Saturday, 16 May 2020

BACK IN THE COVID - The Lockdown Diary Day 33

Rain. Quite gentle and refreshing rain. This time of year our garden is always at it’s best. We have very difficult soil, calcareous, gritty, infertile and unforgiving. We have nourished it as best we can with our own compost and leafmold for many years but this is more an act of horticultural good faith  than realism with any practical long term expectations on our part. That is why my gardening style is essentially naturalistic and slow. The only force that can conquer a garden like ours is the force of nature and over many years of trying things out on a what-lives-stays basis mother nature has rewarded us with a calm and peaceful place to enjoy but likes to be left alone with only sympathetic and respectful tinkering and assistance. Other than in pots our garden cannot make a floriferous summer display but in spring, especially in a gentle drizzle with a greyish sky for a background, it comes into its own. It will not last. Spring can be short and unforgiving, Hot and dry conditions  can  at any time even overnight. Indeed this year was forecast to be the driest on record. I wonder if coronavirus is our planet’s way of forcing a break for itself from the pain that humans engender by their greedy and wasteful habits.  Our garden today in these most perfect of spring conditions looked like this.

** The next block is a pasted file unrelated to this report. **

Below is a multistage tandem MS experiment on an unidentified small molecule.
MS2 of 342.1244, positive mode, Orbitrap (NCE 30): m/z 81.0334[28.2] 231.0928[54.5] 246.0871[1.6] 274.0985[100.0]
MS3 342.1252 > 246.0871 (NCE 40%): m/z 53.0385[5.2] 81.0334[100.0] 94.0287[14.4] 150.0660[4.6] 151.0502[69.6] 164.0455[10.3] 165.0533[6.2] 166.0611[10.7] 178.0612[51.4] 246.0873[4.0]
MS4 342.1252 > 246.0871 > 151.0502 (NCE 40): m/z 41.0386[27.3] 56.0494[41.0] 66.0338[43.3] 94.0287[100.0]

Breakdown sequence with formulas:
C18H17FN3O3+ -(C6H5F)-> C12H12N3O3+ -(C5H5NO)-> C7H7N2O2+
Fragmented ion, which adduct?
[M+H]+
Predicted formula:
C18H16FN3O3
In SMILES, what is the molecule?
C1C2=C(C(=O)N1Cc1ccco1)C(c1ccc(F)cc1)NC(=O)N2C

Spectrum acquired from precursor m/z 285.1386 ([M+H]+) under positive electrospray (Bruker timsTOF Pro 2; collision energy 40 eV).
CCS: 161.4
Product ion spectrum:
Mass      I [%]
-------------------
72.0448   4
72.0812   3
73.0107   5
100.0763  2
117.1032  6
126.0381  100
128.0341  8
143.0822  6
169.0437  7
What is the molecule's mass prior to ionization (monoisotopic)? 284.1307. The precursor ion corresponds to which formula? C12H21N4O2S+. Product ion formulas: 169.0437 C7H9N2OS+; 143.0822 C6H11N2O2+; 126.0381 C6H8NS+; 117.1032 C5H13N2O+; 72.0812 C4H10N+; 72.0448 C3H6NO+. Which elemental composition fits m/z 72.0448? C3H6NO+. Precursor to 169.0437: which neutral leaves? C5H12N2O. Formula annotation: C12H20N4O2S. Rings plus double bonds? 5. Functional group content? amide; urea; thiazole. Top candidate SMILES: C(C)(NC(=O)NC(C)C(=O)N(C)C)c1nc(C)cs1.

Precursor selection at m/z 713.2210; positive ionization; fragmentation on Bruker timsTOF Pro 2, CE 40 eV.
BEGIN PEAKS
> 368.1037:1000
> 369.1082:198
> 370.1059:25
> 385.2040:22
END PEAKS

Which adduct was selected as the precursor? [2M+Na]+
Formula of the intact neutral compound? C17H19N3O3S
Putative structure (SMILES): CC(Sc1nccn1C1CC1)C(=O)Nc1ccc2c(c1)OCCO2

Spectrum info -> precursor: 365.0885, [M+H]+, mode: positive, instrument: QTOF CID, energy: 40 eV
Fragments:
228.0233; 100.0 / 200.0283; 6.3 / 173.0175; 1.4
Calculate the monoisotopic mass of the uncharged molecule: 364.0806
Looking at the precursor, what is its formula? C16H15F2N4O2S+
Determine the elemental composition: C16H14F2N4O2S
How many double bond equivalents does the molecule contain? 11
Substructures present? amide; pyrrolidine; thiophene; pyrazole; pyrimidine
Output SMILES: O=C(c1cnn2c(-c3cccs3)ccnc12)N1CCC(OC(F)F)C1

I wonder if any lessons will be learnt. I wonder too if the idiot climate deniers who are preventing repairs and remedial changes to our badly broken ecosystem are going to change their tunes and accept the scientific facts. There is, as many scientists, organisations and countries have now reported, a direct and massive correlation between pollution levels, the lockdown of industries and  the grounding of transport systems due to the virus. The relationship between human activity and climate change cannot be denied any longer.

I might be clutching at straws. Bigotry, ignorance and superstitious or self-interested denial is a powerful and destructive evil in the world but as I revel in the spring rain on our little piece of the Earth I cannot but hope that the virus has helped in part to defeat them and that there might be, because of it, a better world for our great grandchildren than there might otherwise have been.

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